The weatherman is always asked about the weather, an accountant always answers questions about taxes and if you want to know the best thing on a menu, always ask the chef. In this business, I get asked a few questions from time to time about pigs, feed and my family, but lately, the only question I get asked is “what kind of sow do I breed to Swagger?”
I can only speak for my experience and this sowherd, but in general, Swagger works best on tall shouldered, good built sows that are inside their skeleton front and rear. Muscle shape is usually not a question – he is a stress carrier and sires that way. Swagger offspring can be longer bodied than the average but proportionally, they do not come out of balance in their build or topline. Their ability to flesh, soften and get fat will be dependent on the sow, the way they’re fed and maturity. He will add bone as long as the sow is not frail featured and typically generates stout features at every indicator. Most importantly, regardless of sow, he sires a functional, correct skeleton with top end ‘running gear.’
The San Antonio Stock Show is arguably the toughest barrow show in the country and last week, Swagger continued an impressive run as a sire. The Champion Cross & Reserve Grand Overall was bred by Stevenson & Lacy with semen purchased in the auction last year. The Champion Lightweight Cross & Reserve Champion Lightweight Dark Cross were littermates bred by Curry Allen, also produced with semen purchased in last years auction. The Reserve Champion Dark Cross was bred here and many others placed and made the sale. These wins followed an impressive double win in the Crosses at Ft Worth with the Champion being named Reserve Grand Overall.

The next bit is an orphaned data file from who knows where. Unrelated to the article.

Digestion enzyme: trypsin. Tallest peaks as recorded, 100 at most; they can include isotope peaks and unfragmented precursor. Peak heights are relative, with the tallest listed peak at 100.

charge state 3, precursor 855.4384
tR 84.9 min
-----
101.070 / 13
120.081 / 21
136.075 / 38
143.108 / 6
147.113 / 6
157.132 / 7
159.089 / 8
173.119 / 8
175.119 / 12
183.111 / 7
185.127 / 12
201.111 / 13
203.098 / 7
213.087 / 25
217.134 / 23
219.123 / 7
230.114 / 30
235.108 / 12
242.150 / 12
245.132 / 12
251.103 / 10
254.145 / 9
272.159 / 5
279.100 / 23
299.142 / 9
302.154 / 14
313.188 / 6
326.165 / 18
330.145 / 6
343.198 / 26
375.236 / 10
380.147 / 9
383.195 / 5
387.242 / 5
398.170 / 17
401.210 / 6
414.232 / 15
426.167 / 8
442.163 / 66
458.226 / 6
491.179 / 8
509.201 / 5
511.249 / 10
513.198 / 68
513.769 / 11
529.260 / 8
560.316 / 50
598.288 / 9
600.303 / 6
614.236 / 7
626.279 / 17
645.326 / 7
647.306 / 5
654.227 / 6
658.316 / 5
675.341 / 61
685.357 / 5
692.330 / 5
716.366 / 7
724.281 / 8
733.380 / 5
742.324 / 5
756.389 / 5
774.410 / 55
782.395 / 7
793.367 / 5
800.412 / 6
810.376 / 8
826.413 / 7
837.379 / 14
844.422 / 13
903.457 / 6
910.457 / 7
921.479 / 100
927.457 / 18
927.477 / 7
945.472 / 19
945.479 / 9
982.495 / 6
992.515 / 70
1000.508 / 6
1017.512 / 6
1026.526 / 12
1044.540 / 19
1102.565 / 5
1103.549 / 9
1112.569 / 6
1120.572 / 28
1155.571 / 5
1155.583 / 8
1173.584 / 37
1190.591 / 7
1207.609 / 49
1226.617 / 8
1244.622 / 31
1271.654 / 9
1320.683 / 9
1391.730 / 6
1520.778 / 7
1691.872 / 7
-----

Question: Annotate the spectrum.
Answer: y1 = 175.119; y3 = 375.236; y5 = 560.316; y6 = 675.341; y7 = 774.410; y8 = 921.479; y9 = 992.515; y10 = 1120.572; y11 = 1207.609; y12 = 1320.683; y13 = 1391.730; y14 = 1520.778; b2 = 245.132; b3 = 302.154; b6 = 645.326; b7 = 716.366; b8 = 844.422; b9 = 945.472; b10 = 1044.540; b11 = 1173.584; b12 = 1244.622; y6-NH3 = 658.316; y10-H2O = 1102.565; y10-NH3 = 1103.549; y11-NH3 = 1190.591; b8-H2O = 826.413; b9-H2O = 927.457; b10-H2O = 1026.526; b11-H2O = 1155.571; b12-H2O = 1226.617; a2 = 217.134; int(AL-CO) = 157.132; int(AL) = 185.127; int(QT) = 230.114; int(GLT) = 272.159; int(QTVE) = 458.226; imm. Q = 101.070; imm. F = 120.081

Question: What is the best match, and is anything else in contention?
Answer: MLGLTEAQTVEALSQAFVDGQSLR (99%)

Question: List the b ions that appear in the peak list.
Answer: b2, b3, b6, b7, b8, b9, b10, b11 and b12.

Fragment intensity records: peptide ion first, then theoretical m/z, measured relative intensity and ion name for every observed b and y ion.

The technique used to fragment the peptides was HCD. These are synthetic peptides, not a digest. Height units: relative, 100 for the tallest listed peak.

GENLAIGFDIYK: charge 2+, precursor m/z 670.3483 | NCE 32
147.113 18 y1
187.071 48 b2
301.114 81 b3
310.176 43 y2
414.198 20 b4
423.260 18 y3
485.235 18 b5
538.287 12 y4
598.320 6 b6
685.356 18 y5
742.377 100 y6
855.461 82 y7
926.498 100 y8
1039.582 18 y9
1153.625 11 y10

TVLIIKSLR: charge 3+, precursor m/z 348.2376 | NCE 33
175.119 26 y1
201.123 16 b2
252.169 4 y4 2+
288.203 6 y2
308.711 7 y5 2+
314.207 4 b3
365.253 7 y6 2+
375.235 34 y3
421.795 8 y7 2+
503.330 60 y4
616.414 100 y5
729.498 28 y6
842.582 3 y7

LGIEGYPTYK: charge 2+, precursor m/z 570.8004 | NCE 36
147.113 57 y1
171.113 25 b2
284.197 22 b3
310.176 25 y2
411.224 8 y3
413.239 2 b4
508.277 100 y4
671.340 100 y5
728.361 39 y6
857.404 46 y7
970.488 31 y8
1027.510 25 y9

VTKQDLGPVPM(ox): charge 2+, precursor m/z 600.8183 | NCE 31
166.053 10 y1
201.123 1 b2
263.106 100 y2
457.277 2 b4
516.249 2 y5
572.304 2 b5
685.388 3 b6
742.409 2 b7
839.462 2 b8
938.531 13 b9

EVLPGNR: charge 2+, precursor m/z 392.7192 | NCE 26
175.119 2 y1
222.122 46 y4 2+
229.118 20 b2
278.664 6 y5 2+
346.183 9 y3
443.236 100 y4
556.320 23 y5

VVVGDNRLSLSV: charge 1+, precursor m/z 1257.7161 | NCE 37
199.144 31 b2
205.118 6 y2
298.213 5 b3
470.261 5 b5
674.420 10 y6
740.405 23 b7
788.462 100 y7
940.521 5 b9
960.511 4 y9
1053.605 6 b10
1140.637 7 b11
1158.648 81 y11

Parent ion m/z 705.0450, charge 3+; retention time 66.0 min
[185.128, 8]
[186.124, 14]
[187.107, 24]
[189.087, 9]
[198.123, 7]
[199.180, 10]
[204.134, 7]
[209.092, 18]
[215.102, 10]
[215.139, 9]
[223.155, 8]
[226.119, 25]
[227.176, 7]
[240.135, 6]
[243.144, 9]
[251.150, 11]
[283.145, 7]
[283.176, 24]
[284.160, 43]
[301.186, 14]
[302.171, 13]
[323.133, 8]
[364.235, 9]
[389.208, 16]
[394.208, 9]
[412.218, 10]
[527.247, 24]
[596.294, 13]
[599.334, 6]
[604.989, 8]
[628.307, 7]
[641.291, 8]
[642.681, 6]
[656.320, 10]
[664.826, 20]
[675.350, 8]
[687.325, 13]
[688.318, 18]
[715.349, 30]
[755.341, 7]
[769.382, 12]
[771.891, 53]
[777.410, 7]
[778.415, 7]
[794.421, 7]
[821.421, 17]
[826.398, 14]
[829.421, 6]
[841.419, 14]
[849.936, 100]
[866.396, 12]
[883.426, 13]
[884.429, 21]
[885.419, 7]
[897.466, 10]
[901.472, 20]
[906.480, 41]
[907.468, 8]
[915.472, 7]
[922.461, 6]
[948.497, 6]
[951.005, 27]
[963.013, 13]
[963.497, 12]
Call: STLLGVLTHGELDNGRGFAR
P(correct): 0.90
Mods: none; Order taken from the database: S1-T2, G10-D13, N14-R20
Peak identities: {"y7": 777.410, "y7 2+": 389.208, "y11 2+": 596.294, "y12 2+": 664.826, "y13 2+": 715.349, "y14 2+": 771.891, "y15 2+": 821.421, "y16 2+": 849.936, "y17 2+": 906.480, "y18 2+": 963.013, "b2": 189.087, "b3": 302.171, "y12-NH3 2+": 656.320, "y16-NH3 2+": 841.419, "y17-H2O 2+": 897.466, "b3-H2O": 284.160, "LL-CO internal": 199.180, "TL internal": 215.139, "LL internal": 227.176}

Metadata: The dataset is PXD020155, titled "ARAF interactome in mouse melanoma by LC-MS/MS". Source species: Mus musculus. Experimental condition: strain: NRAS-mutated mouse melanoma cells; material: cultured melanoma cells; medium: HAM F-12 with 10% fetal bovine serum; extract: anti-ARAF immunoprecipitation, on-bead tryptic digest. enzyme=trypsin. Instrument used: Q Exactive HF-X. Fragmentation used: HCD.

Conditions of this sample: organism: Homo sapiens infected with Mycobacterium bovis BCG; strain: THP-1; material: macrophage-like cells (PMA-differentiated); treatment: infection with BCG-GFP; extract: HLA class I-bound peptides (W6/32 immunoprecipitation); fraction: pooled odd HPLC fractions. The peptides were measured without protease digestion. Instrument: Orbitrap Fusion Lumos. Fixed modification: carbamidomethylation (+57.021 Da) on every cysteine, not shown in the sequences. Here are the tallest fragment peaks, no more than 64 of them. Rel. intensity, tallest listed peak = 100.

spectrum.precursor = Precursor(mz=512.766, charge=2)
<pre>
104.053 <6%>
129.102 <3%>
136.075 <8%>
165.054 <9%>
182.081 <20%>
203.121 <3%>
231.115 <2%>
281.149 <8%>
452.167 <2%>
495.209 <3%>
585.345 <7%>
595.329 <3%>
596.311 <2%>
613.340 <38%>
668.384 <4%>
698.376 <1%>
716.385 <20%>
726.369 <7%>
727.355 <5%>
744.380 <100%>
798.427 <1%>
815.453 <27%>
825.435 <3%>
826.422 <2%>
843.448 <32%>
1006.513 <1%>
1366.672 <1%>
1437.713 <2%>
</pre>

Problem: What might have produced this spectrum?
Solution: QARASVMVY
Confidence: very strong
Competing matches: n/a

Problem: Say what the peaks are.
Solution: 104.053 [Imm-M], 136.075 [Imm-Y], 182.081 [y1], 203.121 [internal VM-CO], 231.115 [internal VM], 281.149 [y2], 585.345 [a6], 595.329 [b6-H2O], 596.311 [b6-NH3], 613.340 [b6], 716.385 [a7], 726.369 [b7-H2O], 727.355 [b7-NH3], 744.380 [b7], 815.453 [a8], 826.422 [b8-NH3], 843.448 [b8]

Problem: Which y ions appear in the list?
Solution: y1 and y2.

If you’re ringside at a show like San Antonio, a couple things about Swagger barrows usually separate them from the rest. As a whole, his offspring have a unique look and a commanding ring presence. Their high head carriage is natural and they seem to know when its showtime. But perhaps the most distinctive Swagger trait is their mobility. Soundness, flexibility and the basic ability to ‘go’ long enough in the showring without breaking down is more important than its ever been. There are exceptions to every rule, but the best Swagger’s can ‘go’ a long time and that alone can separate them from the pack.
Right or wrong, breeders are often defined by a boar or sow that change their course and pave the way for success. There’s no doubt, Swagger has been that changer here at HH. Over a short period of time he has silenced doubters and impressed many…including the toughest critics. In January, I had the opportunity to see Swagger’s mother at Kip Smith’s in Hereford, TX. Oddly enough, it was that moment that everything came into focus and I finally understood why he’s special. Its simple really, his mother is one of the most impressive – if not the best – sows I’ve ever seen. Her incredible build, stature and presence is not easily replicated but her son passing those traits to his offspring. Congrats to Kip & Liz for breeding a genetic giant.
For now, Swagger is still going strong but his staying power will continue to be measured by his sons, daughters and his progeny in the showring. Swagger’s sons are few but those that are out there are doing a great job in their first crops. My confidence grows each day in his daughters and their ability to be sows that generate.
Like last year, the decision has been made to offer Swagger semen at auction for March-May collections. The 80 doses offered will be sold online on March 4th at www.showpig.com. This will be the only Swagger semen sold this spring so don’t miss out!
No one can predict the future and there will always be plenty of unanswered questions but I can say with absolute certainty, if they’re sired by Swagger…#theygotswag and a whole lot more.